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Can anyone explain what might be causing this error. Im thinking its the quotes.

Exception Details: System.Web.HttpRequestValidationException: A potentially
dangerousRequest.Form value was detected from the client
(ctl00$ContentPlaceHolder1$DetailsView1$txtContent="...l economy.<br /><br />The
Prop...").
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6 Answers 6

up vote 1 down vote accepted

The contents of a control (probably a textbox) contains what ASP.net considers to be markup, eg:

<br /><br />

You can add ValidateRequest="false" to the Page directive in your .aspx file as follows:

<%@ Page ........ ValidateRequest="false" ........ %>

As other answers noted, asp.net is doing this to try and protect you from potentially malicious input so make sure you're aware of the risk and encode/decode user data appropriately.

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is it ok to set this to false in a production environment? –  madphp Aug 26 '09 at 15:03
    
If you're happy that the controls on that page should be submitting content that contains markup or content that looks like it contains markup, then yes. There are no performance risks, it's an asp.net implemented safeguard –  Rob Aug 26 '09 at 15:19

I think you can take a look at this A potentially dangerous Request.Form value was detected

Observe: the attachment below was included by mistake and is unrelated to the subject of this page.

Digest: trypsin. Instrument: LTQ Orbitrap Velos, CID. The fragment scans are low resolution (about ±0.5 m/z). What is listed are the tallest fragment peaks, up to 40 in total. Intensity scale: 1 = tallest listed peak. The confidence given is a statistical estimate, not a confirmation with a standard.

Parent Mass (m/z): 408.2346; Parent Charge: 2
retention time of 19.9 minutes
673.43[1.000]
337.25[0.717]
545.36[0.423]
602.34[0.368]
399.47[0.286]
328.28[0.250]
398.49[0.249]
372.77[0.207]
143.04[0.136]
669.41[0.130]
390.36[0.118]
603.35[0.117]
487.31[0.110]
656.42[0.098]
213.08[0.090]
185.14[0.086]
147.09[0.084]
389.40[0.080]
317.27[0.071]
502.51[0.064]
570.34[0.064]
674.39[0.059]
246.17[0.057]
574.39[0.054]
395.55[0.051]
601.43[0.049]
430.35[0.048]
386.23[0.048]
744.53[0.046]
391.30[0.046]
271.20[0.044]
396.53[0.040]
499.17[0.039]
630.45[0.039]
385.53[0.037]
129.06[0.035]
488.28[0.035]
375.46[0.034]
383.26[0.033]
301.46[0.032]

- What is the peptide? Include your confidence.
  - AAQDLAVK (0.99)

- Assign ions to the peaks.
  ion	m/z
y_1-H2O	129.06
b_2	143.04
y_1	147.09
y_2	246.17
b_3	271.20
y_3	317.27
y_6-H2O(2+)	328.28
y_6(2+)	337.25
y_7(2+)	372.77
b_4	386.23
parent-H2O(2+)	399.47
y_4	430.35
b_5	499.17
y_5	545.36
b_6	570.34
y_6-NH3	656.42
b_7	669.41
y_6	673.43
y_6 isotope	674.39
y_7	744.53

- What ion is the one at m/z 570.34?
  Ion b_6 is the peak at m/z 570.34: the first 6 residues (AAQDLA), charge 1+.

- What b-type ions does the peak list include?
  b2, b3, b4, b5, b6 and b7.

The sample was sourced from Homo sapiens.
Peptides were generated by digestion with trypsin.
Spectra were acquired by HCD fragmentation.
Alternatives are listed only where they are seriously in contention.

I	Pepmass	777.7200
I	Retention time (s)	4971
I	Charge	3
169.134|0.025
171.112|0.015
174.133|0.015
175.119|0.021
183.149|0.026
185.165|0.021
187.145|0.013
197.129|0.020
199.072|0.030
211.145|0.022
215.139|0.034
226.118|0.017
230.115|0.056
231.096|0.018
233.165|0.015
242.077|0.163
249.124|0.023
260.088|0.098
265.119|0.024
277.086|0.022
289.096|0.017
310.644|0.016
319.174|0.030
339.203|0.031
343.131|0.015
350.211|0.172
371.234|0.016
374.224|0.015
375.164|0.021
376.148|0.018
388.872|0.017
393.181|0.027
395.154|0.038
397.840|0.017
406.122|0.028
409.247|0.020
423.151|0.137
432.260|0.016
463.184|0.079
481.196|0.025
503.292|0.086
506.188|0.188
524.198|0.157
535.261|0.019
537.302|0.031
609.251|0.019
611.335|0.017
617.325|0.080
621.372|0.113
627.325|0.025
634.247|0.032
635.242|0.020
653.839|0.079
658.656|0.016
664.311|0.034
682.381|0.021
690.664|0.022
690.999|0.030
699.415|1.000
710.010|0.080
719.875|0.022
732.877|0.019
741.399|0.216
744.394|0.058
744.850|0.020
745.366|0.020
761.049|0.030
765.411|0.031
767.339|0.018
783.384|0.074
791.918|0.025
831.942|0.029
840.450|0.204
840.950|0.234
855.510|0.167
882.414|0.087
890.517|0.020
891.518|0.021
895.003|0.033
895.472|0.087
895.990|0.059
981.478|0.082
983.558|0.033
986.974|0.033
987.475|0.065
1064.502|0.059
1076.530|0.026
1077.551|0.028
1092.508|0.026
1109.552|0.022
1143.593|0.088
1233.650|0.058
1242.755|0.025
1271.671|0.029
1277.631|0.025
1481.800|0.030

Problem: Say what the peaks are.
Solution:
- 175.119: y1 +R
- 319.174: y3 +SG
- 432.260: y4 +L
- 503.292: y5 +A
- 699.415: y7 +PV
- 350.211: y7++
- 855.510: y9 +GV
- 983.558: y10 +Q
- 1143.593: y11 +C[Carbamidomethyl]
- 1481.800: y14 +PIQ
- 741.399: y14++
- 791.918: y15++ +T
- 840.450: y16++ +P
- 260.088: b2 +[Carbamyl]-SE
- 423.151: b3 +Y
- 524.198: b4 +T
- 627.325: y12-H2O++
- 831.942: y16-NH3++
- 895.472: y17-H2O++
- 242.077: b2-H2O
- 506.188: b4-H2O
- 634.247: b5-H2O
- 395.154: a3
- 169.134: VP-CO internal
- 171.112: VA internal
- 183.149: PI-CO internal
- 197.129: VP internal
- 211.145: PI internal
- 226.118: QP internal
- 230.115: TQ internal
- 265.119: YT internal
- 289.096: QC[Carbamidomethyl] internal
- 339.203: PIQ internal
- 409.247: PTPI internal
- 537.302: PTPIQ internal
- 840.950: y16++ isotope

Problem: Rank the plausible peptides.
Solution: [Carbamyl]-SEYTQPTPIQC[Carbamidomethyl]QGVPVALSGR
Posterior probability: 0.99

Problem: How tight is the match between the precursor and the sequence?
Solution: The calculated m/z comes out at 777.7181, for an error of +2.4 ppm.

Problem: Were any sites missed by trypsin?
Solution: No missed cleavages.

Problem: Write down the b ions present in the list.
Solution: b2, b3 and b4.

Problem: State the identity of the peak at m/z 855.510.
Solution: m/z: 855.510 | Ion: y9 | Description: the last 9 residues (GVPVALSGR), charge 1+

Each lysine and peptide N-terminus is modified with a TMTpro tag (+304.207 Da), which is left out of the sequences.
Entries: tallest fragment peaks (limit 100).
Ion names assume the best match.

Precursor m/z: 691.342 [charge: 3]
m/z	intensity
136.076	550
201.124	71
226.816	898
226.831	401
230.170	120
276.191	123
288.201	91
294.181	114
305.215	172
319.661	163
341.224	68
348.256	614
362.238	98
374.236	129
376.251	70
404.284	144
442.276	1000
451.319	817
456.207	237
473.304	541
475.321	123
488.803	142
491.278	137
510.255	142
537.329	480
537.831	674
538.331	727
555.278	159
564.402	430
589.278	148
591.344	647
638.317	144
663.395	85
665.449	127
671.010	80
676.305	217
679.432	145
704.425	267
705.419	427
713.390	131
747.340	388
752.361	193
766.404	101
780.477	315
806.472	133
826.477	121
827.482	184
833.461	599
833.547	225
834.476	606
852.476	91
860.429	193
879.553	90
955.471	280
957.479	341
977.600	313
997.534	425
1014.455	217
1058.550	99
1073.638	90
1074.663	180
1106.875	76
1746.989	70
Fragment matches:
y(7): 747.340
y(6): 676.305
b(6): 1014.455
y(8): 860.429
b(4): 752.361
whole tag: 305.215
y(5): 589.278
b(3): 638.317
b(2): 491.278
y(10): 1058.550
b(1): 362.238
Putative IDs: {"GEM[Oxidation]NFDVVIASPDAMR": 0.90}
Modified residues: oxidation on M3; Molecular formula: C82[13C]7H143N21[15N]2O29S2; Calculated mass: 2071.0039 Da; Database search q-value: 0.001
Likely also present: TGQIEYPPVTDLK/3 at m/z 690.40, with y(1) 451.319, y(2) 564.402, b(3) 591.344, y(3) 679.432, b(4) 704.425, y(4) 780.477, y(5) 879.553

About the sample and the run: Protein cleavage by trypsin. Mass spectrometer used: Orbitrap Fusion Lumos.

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Its the html "<br/>" tags.

Here's an article with a brief explanation . Also shows you how to work around it by turning off validation. Though I guess that would be a bit dangerous to just turn it off.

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It actually should be

<br /><br />

it complains about.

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That would be the '<' and '>'.

EDIT: It's assumed that including html entries in form responses is intended as an attack on the server on which the form resides. So, by default, any code that resembles html (i.e. includes '<' or '>') is automatically flagged as a problem.

One way to resolve this is to turn off this type of validation by setting validateRequest="false" in the Page directive for that page, but there are other (and better) ways to work around that.

Here's some information from Microsoft about this issue.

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changing validateRequest to false is a dangerous move and shouldn't be changed without knowing the risks to your users, site and systems. The URL does have some good information about how to work with the issues. –  Coding Monkey Aug 26 '09 at 15:29

My idea: allow this exception to be thrown. Use Application_Error handler to write code, that redirects (using Response.Redirect - this is important, since this gives users’ browser ability to go back) user to a custom error page. On this page write some text explaining that users had incorrectly input some text. Something like:

"Dear user, you have entered some invalid text, like “<” or “.”. Please, enter text using only characters and numbers".

Put a link on that page, and this link can contain a javascript "back" command:

href="javascript: history.go(-1)"

Users after clicking suchlink will be redirected by their browsers to the previous page, where they can re-edit their input.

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